The method decodes the string into an array of bytes (the AdMob SDK uses its class for these purposes, since android.util.Base64 appeared only in api level 8) and a block of 16 bytes is taken from the resulting array of 32 bytes starting from the 5th . Each byte is xor magic number 0x44. As a result of these manipulations, a 128-bit AES key is obtained.

    The classBase64 string is converted into a byte array, which is a jar file, using the Decrypter.decodeClassBytes () method :

    public static byte[] decodeClassBytes(byte[] keyBytes, String cryptedBytesBase64) {
    	byte[] cryptedBytes = Base64Util.decode(cryptedBytesBase64);
    	ByteBuffer buffer = ByteBuffer.allocate(cryptedBytes.length);
    	byte[] initializationVector = new byte[16];
    	byte[] input = new byte[cryptedBytes.length - 16];
    	SecretKeySpec keySpec = new SecretKeySpec(keyBytes, "AES");
    	Cipher cipher = Cipher.getInstance("AES/CBC/PKCS5Padding");
    	cipher.init(Cipher.DECRYPT_MODE, keySpec, new IvParameterSpec(initializationVector));
    	return cipher.doFinal(input);

    The method decodes a string into an array of bytes, the first 16 bytes in this array are the initialization vector, everything else is encrypted data. The output is an array of bytes, which is stored in a jar file and from which classes are loaded dynamically. Finally, you can see what is inside.

    Mysterious ad.jar

    The AdMob SDK uses DexClassLoader to load classes from this jar file . Used internally like this:

    DexClassLoader classLoader = new DexClassLoader(classFile, context.getCacheDir()), null, context.getClassLoader());
    Class clazz = classLoader.loadClass(b(keyBytes, Base64Consts.getClassNameBase64()));
    Method m = clazz.getMethod(b(keyBytes, Base64Consts.getMethodNameBase64()), new Class[0]);

    After that, the jar file is deleted. The names of classes and methods are encrypted in the same way as the jar file itself (Base64 + AES), so it will be faster and easier to immediately look inside the jar file.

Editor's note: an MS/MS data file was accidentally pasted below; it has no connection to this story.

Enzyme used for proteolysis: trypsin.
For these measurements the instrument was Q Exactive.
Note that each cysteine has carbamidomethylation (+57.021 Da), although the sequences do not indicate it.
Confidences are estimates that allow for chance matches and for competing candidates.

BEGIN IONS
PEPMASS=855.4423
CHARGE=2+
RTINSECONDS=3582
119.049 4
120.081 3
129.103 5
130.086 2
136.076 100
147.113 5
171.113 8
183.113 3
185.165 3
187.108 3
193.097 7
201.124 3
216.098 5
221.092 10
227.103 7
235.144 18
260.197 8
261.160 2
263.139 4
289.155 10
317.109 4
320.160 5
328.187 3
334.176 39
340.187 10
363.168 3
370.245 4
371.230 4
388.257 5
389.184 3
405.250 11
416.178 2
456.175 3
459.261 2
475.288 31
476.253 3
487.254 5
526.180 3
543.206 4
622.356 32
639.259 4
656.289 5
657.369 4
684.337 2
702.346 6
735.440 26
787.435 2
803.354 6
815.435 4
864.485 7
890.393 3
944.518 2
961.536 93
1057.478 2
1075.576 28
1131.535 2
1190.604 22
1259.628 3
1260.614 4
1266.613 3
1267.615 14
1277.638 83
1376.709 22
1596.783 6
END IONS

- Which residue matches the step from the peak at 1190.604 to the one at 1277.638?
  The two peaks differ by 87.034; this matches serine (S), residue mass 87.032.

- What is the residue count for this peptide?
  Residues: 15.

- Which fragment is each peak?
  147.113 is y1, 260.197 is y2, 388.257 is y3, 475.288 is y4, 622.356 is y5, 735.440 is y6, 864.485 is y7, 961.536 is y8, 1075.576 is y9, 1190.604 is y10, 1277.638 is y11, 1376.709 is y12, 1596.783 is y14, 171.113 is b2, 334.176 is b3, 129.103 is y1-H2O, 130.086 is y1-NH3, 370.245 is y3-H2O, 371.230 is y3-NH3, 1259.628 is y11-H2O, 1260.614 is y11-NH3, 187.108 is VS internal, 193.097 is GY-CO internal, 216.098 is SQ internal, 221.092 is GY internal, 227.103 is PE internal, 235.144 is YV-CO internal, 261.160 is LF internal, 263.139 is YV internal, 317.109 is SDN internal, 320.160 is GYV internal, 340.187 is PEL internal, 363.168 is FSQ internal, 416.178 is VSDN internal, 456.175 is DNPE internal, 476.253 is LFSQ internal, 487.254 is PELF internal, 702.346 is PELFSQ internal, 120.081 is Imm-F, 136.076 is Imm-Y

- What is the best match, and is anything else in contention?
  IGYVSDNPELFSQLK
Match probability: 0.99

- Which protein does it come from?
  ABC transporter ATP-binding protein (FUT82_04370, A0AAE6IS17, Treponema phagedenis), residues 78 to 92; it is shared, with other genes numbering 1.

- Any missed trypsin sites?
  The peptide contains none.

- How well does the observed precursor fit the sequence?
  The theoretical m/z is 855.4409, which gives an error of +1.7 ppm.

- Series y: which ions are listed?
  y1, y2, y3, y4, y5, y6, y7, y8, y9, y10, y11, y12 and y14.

It was expected that the classes.dex file turned out to be inside. Having run it through dex2jar, we got another jar-file, this time with classes.

    Thank you Mario! But our princess is in another castle!

    Here disappointment awaited me. Inside were five obfuscated classes that did not represent anything interesting. For example, a class like this:

    public class a {
      public static Long a()  {
        return Long.valueOf(Calendar.getInstance().getTime().getTime() / 1000L);

    And like this:

    public class d {
      public static String a() {
        new Build.VERSION();
        return Build.VERSION.RELEASE;

    One of the classes takes the value Settings.Secure.ANDROID_ID and considers it an md5 hash. Another considers the SHA-2 hash of the entire apk file. Apparently, these parameters are used in requests sent to the server.
    In general, no secret algorithms, no hidden messages, nothing. Why hide such a trivial code like that is a mystery to me.

    A needle in an egg, an egg in a duck ...

    Although there was nothing interesting inside, AdMob uses an interesting way to protect its code. The code is compiled, assembled into a jar file, the jar file is converted to a dex format, the dex file is packed again into a jar, the jar file is encrypted by AES and finally Base64 encoded. In principle, a good way, especially if you get the key from the server.

    Although it may be that such a tricky way would fall under the definition of Dangerous Products from the Google Play Developer Program Policies :
    An app downloaded from Google Play may not modify, replace or update its own APK binary code using any method other than Google Play's update mechanism.

    In principle, the code changes - a library is formed from the air, from which classes are loaded. But AdMob can definitely do that.